Pius, Pierre, Max, Manu & I, we don’t get out much but when we do, we love that people routinely comment on how aware Max is, and on Manu’s spirited determination. Once, a dainty lady in a boutique even claimed: “I feel a spiritual connection with your son. I think we’ve know one another“. Okaaaay. All that, but never has anyone said our kiddos look like someone famous. And that’s a good thing…

 
Gerber baby all growed up
Gerber baby all growed up

In movie star land, this can be especially touchy.
I’m sure there are people who find Peter Lorre interesting looking, and he does kind of have that baby-esque big head thing going, but hopefully no one makes such a comparison when the child’s mother has sharp objects within her reach.

 

 

A parent’s worst nightmare
A parent’s worst nightmare

With politicians, the slope gets even slipperier. Especially in these times. I mean, you remember that guy right? Yeah, him. I mean, what if? What if it really were true, and you tried to deny it until someone eventually stops you on the street & makes it all real. “Hey, did you notice, your child looks just like Geor…”

 

Maybe a real human isn’t involved at all, as a well-meaning pal lovingly praises, “You know, your baby has a face like that cute little alien ET in that cute little movie”. Before tears, strangulation and the turrets strike, smile knowingly that at least baby doesnt bear resemble to that precious other fellow.

Love thy Precious
Love thy Precious
 

 

Finally, the temptation to project cute little animals onto baby isn’t advisable either. Rover may be cute and it’s true, he may look just like your best friend’s baby, but do your self a favor; extend your life and your relationship a few years longer and bite your tongue — even if it bleeds.

Everything reminds me of my dog.
Everything reminds me of my dog.
 

 

At 2.5 pounds at birth, we’re exceptionally lucky that Monsieur Max and Mademoiselle Manu are as healthy as they are. That they’re such a treat to lay our eyes on is the cherry on top. But even if they did look a little funny, we’d love them all the same!
 
The eyes are a sense far too overused in matters of sizing up one’s character.
I hope we are able to teach our kiddos different.
 
* Some images from “The Poop” parenting website.

We dusted off some old videos: Max & Manu in their crib at 3 months and 6 months. So old, so old… They are almost 10-month old now!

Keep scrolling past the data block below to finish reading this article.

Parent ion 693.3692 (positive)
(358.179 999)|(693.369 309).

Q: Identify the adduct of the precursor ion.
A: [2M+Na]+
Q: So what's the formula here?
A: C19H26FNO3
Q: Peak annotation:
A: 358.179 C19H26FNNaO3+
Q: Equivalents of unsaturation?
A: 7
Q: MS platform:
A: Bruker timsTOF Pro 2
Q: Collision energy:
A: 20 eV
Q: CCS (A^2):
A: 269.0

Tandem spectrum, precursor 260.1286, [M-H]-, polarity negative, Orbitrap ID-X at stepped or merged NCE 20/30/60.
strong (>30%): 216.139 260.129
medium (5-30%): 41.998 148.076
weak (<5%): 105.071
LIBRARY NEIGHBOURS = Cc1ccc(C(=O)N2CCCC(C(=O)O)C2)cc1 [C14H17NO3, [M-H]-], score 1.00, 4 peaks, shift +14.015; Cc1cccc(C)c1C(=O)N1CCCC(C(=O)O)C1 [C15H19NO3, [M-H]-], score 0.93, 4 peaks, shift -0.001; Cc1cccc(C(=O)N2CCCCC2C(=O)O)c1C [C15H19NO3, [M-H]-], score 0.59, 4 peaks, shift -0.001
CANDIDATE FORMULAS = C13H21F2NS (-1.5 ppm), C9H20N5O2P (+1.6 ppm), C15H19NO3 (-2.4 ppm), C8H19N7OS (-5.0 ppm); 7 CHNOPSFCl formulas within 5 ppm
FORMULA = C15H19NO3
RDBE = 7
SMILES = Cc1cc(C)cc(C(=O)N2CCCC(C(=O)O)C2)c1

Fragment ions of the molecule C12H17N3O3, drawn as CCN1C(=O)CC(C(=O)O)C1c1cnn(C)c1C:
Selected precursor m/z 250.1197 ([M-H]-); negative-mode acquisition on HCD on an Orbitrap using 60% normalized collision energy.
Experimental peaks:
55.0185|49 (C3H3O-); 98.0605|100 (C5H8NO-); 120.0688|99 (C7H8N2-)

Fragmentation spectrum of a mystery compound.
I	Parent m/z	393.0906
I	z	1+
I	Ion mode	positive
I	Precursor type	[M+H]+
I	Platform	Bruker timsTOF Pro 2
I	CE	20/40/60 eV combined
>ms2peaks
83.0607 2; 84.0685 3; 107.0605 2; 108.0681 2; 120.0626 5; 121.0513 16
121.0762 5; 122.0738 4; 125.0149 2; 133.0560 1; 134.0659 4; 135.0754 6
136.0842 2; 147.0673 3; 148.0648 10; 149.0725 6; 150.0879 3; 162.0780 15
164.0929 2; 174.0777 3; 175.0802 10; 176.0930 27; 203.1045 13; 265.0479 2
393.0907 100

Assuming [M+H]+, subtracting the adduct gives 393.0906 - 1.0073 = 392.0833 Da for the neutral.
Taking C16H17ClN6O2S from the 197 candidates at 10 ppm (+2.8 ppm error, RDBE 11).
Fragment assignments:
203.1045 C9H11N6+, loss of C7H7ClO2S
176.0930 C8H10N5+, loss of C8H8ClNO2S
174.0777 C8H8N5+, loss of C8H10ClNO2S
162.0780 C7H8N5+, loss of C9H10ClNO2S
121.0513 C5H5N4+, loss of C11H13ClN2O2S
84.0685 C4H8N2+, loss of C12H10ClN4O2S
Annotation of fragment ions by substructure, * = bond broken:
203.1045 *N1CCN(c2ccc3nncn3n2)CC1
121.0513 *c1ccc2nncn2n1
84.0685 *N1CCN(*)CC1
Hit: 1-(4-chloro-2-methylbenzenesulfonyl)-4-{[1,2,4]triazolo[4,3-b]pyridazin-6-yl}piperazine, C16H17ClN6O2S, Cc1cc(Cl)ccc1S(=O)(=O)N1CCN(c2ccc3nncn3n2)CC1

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Happy New Year to all the tall people!
Happy New Year to all the tall people!

 

Happy New Year to all the baby seals!
Happy New Year to all the baby seals!

 
 
Hello to you all, our friends and family!

It’s a New Year and finally we are poking our heads above ground. As a toast, we invite you to visit us in our new home - or on our blog for those who can’t make it: . We’ve added several new stories and images on our life with Max, Manu, Pius the teen pope, and all the other crazies.

I’m lovely too
I’m lovely too

Max & Manu are now 8 1/2 months old and are beginning to crawl. Best of all, their laughs are infectious and with all their babbling, our home sounds like a rainforest. In all our imagination, we couldn’t have dreamed up a daughter & son more lovely.

We decided to move out of San Francisco to Sebastopol, a small town of artists, academics, organic farmers, retirees, and a mish-mash of other miscellaneous folk. We weren’t sure how we’d feel leaving SF, but so far we love it. Why? SPACE, lush trees, animals about, bright constellations, and best of all, we can make all the noise we want, when we want! clang, clang!!

More friends come to visit us here than they did in the city. We plan to continue to lure you to see us and be part of Max & Manu’s world.

The Diapers Fund financed our trip to Poopy Land. Thank you all!
The “Baby Diapers Fund” financed our trip to Poopy Land.
Thank you all for your generous contributions!

 
Other plans for 2009?

Yes, we can!
Yes, we can!

Merritt finally gets to jump horses again (there are 2 top equestrian centers here) and she has an appointment with Chronicle Books to pitch an idea for our long overdue coffee table book chronicling 3 years traveling by motorcycle through Europe, Africa, Asia, and South & Central America. The most optimism of all though comes from the election of President Obama. After 8 long years, she feels fortunate to be Citizen US again.